The Kissinger family settled, as did many refugees from Nazism, in the Washington Heights section of New York City, where Louis found employment as a bookkeeper and Paula worked as a cook in the homes of wealthy families. Perhaps because he was already fifteen in 1938, the youth never entirely lost his German accent and usually impressed Americans as being rather European in manner and appearance. He was graduated from George Washington High School in 1941 with a straight-A average and began to prepare himself for a career as an accountant, taking evening courses at City College. The United States’ entry into World War II changed all that, expanding his horizons and presenting unforeseen opportunities.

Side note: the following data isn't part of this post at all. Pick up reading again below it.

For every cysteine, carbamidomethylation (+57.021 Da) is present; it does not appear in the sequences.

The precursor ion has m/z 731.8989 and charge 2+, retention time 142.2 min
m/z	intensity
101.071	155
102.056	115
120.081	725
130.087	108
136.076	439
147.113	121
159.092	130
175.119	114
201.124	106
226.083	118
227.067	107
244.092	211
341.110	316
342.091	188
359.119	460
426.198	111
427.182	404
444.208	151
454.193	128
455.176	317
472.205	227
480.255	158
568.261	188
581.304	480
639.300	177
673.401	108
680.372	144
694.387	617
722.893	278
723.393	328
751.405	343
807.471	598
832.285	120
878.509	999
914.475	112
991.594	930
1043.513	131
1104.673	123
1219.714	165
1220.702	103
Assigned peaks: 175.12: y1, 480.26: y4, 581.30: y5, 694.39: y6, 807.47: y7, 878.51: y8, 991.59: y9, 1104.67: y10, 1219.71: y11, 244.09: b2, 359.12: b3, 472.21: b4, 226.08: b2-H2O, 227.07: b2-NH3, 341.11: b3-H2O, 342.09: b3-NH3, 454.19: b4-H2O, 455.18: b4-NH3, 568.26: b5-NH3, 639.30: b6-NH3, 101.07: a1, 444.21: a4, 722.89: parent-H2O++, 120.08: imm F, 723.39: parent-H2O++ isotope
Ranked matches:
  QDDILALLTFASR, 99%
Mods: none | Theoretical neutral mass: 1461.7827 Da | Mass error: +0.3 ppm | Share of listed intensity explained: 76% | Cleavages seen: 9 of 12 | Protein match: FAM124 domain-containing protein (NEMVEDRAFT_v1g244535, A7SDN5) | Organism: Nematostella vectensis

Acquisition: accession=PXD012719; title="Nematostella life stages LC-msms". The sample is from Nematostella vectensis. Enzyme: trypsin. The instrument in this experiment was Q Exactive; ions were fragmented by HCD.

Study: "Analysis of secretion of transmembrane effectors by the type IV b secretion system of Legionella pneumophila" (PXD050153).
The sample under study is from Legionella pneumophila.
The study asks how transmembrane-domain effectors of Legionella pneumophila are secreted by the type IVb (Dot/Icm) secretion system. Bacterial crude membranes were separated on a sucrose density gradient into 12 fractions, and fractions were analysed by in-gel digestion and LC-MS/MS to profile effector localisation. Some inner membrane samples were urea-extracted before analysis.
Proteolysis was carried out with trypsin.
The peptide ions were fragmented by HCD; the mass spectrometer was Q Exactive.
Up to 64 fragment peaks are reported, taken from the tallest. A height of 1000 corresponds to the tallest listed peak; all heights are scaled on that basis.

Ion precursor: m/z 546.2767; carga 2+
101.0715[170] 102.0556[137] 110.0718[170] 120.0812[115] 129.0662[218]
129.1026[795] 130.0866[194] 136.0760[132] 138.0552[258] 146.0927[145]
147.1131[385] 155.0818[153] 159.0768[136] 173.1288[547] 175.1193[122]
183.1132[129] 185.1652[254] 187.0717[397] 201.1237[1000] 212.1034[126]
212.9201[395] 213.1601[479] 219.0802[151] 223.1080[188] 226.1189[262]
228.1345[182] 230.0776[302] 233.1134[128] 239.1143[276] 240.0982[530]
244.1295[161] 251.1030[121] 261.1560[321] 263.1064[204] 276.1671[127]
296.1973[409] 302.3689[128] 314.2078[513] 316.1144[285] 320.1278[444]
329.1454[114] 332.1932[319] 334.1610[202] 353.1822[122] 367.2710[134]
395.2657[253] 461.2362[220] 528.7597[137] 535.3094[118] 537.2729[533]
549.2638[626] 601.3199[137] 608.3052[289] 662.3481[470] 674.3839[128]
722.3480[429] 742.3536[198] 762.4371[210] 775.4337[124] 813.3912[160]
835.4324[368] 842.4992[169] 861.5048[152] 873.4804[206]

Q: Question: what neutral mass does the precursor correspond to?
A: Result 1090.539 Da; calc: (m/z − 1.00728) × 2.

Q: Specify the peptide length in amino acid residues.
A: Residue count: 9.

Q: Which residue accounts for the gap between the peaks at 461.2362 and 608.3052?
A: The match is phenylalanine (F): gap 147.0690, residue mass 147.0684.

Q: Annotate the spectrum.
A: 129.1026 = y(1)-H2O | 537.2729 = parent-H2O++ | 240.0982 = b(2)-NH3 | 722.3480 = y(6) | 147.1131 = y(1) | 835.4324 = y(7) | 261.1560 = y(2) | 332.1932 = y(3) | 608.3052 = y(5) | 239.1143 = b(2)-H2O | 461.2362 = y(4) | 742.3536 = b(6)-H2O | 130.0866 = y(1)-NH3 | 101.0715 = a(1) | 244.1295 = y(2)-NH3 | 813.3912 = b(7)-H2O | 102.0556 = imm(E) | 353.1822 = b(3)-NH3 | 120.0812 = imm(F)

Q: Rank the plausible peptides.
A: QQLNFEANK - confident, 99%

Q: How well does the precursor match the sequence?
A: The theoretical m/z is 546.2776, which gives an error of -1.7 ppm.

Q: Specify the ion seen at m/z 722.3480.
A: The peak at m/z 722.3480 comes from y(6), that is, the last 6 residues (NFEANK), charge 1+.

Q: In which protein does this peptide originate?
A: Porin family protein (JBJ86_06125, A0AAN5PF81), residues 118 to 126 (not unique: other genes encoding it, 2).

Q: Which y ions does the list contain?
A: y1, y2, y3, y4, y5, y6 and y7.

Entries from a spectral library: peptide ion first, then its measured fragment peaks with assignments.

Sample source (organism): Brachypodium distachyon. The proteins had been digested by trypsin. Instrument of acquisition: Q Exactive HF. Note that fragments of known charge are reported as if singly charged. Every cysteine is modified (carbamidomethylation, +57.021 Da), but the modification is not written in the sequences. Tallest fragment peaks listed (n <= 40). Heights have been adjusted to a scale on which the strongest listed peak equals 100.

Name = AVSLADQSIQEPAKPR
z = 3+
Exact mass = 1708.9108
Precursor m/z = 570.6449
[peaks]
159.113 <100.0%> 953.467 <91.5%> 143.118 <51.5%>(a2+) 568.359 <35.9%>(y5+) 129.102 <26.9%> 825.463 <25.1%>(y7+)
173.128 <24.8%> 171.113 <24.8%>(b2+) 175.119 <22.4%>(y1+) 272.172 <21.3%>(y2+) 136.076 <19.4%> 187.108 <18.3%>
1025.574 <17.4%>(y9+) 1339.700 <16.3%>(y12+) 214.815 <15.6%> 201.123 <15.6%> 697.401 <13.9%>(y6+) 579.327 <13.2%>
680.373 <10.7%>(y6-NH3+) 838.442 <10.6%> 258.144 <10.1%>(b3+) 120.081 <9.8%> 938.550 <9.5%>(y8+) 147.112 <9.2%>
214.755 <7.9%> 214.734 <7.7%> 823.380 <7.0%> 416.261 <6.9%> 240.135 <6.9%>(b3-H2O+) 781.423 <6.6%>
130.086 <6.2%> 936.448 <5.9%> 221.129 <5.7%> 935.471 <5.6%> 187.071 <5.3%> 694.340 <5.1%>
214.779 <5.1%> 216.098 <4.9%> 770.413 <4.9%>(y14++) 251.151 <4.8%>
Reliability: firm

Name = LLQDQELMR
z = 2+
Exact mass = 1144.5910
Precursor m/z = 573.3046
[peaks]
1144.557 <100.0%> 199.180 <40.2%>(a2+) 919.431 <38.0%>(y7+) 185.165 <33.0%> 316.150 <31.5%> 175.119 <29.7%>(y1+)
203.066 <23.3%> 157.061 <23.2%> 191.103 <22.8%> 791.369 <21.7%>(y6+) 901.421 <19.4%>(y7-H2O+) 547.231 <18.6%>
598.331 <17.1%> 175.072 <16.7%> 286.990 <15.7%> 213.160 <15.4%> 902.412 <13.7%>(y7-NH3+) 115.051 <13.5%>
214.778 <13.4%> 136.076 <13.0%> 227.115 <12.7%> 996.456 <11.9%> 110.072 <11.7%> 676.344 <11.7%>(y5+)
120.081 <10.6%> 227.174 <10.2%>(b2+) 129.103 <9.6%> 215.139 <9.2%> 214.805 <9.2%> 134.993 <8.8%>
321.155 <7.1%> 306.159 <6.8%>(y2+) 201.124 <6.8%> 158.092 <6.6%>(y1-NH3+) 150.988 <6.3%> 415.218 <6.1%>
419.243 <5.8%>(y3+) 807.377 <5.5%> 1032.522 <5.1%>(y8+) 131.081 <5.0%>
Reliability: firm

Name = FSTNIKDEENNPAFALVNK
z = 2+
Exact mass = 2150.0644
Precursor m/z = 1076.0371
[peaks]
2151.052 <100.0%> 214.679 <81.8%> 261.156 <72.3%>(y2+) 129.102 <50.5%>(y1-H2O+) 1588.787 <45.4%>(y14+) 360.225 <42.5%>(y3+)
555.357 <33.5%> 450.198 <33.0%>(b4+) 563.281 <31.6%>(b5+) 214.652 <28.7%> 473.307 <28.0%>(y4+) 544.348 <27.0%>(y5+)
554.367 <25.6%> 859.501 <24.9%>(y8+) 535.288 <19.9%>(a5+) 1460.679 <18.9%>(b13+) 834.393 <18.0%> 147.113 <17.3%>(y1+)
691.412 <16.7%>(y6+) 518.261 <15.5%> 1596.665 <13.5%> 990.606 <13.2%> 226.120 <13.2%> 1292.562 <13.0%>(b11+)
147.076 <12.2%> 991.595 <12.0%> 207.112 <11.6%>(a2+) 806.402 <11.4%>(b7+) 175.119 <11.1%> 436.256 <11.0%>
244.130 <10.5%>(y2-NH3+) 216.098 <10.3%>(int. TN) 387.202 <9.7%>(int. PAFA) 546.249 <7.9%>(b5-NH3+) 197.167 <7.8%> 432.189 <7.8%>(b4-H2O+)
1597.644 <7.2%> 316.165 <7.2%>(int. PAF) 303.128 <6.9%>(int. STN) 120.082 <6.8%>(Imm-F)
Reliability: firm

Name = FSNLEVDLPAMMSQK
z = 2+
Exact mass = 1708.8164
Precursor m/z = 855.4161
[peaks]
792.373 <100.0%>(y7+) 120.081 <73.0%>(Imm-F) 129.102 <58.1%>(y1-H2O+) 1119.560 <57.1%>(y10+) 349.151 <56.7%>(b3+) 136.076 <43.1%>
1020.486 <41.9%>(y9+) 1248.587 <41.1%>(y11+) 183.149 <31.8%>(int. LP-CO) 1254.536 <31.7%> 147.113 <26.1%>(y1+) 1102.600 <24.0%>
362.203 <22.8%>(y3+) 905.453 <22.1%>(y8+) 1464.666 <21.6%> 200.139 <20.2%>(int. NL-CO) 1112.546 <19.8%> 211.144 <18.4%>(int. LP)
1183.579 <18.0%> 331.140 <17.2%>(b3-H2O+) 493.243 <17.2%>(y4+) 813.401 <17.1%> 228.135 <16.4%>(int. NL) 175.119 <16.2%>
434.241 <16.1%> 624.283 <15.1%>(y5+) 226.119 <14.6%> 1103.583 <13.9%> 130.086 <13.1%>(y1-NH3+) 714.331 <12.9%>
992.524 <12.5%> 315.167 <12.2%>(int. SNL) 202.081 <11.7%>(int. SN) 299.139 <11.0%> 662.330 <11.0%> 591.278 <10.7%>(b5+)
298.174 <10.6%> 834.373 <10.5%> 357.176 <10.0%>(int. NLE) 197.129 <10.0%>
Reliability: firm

In 1943, Kissinger was drafted into the United States Army and became a naturalized American citizen. His language abilities and high scores on aptitude tests soon catapulted this bespectacled and rather unprepossessing (he was only five feet, eight inches tall and intellectual rather than athletic in appearance) young man into important positions. He became German interpreter for his commanding general and worked his way up to the position of staff sergeant in army intelligence. After the war, Kissinger was given the task of reorganizing municipal government in the town of Krefeld and became a district administrator with the Occupation government.